Tech Slowdown Is Not Halting IT Projects, Study Finds
Despite a slowdown in the technology market, insurers and financial services companies, among others, are advancing their technological projects, a recent study reports.
According to results posted in “Digital Strategies Survey 2001,” a survey conducted by DiamondCluster International Inc., Chicago, 150 business executives from a range of industries remain optimistic toward development of Internet projects. Eighteen financial services firms and two insurers were involved in the DiamondCluster survey.
Kenton Morris, principal and leader of the survey, says 61% of financial services executives with ties to the insurance industry believe e-commerce will have a big impact on their businesses.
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“This says that they are recognizing the critical [nature] of the Internet,” Morris says.
Joan Lufrano, a representative also with DiamondCluster, agrees.
“Technology and the Internet are really the mainstream. In our initial study, they were peripheral. But now technology is really recognized by everyone,” she says.
Figures in the report show that 75% of senior executives say Internet technologies have become vital to their core business, while 48% believe the Web greatly affects corporate purchasing.
Forty-six percent expect the Internet to have a major impact on customer services and 30% see the Web having a major impact on helping firms reach new markets, the study says.
While business leaders from a range of large firms with at least $1 billion in annual revenue believe Web-based initiatives will ultimately improve their business operations, few have succeeded in maximizing their Internet capabilities in key areas such as customer service, the study revealed.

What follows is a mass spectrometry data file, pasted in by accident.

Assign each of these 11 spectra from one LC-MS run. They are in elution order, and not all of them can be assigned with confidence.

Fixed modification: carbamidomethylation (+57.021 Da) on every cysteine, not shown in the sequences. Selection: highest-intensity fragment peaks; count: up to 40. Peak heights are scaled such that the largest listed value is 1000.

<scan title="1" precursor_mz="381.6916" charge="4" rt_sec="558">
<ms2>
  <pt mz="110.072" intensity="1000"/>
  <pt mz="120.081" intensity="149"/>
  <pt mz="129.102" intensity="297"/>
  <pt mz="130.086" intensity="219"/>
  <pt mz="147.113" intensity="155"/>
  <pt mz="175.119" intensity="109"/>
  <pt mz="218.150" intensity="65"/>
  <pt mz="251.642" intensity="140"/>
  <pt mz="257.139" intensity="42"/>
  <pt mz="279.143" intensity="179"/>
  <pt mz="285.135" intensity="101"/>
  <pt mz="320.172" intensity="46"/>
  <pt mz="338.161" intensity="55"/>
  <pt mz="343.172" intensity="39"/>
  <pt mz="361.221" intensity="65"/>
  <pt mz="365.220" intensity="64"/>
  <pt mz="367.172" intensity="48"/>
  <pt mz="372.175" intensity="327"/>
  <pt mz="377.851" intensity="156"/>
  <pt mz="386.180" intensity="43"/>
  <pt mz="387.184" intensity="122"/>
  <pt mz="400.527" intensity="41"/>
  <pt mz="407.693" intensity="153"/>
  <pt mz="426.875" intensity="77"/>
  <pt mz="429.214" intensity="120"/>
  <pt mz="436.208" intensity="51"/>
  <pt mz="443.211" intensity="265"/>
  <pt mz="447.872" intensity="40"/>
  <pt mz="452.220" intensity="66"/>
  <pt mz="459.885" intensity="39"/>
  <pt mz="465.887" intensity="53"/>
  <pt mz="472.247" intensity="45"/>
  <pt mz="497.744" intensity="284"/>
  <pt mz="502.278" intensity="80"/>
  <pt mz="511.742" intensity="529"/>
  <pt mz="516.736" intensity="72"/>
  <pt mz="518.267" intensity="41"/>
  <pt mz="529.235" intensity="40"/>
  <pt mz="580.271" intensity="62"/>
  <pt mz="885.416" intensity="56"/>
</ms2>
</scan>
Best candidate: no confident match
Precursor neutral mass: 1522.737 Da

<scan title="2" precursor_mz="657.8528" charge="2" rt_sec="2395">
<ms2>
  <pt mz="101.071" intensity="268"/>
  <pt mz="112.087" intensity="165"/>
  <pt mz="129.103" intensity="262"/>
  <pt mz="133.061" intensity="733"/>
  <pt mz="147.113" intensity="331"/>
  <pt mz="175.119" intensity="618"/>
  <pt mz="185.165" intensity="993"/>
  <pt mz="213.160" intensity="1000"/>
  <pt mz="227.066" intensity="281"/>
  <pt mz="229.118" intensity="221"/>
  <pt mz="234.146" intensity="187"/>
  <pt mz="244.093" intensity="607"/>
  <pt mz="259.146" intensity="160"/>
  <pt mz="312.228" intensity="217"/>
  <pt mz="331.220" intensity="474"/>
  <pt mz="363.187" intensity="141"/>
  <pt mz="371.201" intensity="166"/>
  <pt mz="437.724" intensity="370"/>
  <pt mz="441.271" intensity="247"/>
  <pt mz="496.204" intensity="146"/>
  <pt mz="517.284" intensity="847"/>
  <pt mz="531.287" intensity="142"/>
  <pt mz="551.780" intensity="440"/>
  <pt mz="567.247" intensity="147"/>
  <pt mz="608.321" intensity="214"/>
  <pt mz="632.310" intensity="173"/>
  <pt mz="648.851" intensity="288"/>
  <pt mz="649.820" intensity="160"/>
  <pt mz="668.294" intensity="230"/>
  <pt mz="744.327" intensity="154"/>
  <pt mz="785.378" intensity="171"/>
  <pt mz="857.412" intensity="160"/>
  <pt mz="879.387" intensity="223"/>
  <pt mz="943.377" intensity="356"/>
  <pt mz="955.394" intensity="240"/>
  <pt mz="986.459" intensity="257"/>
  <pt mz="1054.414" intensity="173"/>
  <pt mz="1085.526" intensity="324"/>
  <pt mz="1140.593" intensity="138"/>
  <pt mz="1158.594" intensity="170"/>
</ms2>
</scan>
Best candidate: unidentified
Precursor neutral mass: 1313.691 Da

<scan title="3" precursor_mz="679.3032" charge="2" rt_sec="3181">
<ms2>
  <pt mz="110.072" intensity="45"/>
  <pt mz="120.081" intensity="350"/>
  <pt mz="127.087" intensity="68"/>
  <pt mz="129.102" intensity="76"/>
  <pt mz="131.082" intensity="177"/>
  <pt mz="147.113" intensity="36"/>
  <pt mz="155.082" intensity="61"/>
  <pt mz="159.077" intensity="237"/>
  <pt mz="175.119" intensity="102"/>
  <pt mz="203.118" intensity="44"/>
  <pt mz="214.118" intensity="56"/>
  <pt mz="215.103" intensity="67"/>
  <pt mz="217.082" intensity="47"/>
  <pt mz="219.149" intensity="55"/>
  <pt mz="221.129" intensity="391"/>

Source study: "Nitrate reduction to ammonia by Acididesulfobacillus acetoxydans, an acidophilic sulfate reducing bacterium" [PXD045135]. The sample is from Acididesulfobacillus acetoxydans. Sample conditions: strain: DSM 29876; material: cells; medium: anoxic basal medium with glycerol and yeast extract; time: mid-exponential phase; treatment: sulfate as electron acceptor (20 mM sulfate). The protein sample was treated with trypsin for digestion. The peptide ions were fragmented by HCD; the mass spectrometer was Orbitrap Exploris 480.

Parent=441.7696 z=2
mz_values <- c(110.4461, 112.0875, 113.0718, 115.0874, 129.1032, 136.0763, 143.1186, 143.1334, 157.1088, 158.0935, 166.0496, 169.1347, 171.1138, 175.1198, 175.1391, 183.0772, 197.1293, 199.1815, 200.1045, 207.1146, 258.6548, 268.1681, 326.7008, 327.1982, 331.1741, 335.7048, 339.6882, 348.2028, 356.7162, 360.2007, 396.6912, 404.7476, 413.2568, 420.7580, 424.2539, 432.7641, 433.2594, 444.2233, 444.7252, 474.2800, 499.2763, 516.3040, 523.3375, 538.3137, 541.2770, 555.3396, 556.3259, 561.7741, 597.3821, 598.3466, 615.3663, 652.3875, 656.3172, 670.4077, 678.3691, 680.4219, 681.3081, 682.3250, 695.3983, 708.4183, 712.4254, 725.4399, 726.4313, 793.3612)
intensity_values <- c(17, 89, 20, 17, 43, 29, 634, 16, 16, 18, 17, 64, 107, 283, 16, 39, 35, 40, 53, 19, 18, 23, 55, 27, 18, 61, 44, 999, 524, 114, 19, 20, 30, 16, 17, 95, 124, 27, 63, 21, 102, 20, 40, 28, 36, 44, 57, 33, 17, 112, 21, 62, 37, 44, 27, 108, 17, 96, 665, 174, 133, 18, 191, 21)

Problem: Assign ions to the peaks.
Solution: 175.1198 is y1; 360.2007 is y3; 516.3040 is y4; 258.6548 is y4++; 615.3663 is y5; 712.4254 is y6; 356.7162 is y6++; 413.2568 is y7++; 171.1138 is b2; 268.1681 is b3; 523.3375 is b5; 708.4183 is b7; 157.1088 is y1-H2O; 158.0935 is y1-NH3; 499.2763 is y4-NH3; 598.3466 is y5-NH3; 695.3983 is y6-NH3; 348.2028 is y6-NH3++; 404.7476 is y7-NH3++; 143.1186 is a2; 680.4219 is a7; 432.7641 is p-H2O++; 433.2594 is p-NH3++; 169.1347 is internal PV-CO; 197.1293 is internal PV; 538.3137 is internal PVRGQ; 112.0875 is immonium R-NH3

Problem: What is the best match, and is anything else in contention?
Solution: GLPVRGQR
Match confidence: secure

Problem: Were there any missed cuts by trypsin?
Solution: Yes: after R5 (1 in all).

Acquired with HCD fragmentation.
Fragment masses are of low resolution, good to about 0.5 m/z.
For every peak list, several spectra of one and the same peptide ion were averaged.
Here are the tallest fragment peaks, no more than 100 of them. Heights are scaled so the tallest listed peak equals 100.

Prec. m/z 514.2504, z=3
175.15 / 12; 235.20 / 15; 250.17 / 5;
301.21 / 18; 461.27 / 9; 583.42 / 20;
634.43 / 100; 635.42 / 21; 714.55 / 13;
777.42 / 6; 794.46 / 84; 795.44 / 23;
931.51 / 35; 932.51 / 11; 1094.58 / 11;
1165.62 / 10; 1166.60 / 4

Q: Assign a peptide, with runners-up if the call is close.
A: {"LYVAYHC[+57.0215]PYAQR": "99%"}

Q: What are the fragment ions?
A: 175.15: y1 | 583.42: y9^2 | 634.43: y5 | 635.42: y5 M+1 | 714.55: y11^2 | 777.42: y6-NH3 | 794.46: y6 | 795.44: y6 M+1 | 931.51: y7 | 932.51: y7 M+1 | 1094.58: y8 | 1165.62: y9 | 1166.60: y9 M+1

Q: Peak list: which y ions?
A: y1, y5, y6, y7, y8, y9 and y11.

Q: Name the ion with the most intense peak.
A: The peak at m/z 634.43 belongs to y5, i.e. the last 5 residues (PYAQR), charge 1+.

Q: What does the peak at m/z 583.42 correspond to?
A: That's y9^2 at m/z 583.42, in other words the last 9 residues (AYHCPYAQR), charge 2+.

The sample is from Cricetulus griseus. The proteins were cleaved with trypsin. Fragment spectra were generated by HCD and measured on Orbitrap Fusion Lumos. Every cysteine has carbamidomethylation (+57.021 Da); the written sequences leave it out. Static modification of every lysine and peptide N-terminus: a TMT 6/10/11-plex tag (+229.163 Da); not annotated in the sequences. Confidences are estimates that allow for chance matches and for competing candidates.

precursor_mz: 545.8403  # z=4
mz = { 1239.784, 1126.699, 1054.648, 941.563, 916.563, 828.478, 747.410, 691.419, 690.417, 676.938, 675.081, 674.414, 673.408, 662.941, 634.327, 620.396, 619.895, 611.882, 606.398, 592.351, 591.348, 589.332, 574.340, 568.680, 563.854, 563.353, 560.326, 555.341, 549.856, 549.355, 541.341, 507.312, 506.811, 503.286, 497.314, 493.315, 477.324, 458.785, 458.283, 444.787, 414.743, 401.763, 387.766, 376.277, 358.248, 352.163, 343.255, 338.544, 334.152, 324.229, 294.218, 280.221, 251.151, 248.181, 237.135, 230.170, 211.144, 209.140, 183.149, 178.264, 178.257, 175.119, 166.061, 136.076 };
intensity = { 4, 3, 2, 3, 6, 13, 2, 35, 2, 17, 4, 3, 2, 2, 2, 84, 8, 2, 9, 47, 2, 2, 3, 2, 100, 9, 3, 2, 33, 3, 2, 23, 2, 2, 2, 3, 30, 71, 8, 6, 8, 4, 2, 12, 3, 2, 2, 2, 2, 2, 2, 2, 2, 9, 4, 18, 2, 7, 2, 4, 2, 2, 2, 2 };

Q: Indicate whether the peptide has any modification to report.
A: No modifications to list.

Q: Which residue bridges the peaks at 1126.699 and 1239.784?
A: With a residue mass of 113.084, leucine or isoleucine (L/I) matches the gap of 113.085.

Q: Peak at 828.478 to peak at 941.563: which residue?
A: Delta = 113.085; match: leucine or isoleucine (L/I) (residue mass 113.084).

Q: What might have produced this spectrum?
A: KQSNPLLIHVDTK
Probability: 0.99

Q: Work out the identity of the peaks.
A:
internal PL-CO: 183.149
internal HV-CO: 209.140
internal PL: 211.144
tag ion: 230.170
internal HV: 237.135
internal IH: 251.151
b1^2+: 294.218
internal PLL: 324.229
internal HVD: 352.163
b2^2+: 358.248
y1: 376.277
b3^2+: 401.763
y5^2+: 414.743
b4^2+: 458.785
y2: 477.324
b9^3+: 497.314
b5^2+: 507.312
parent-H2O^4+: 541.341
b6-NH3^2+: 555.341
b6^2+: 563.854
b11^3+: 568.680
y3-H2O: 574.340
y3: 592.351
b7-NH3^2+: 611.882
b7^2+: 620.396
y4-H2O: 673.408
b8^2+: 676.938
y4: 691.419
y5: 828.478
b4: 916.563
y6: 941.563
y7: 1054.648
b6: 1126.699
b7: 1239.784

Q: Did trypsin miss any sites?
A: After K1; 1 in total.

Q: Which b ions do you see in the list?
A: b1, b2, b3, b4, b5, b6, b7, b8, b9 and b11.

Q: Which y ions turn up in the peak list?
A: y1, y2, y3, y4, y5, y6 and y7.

Of those surveyed, 15% report being very successful at handling customer service requests electronically, but less than 10% report success in selling direct to customers online.
Other results show respondents believe that 12% of all annual business sales will be conducted online in the next two years.
Still other results say e-business operations have moved from the back-office to mainstream business operations.
Figures posted in the report note that 30% of all respondents have fully integrated their Internet divisions with core business operations and 65% plan to reach that level of integration in the next 24 months.
State Farm, Bloomington, Ill., has made its Web functions a key part of its mainstream business, according to a company representative.
“It is pretty much an integrated enterprise,” says Zoe Yonker, a State Farm spokeswoman.
“The people that handle Internet operations are fully integrated into the companys core business,” she adds.
In line with the study, Yonker says a key benefit in providing an online service is providing improved customer service.
“It has helped our customer relations and also helped consumers, because they can research their policies online,” she says.
In response to the survey, Yonker agrees that Internet usage has become a main component of todays business model, but discounts optimistic forecasts that see the Web producing 12% of annual sales.
“The studies we have seen on insurance so far say online insurers have sold only about 1 or 2% of the products online,” Yonker notes, citing statistics compiled by Forrester Research Group, Cambridge, Mass.
Chuck Kavitsky, senior vice president and chief marketing officer at Minneapolis-based Allianz Life Insurance of North America, agrees with the survey that the Internets role has had a significant impact on the insurance industry.
“We are using the Internet to get closer to our customers. We will make choices available to customers who want to go online,” Kavitsky says.
A key advantage in providing a Web service is the ability to draw traffic away from insurer call centers overloaded with policy questions that could be answered with an online brochure, according to Kavitsky.
The insurer handles up to 8,500 calls per week on inquires related to fixed annuities, Kavitsky says, adding that a number of common questions can be answered online.
Allianz sells its insurance products exclusively through independent agents and has no plans to use the Internet to pursue direct marketing opportunities, Kavitsky notes.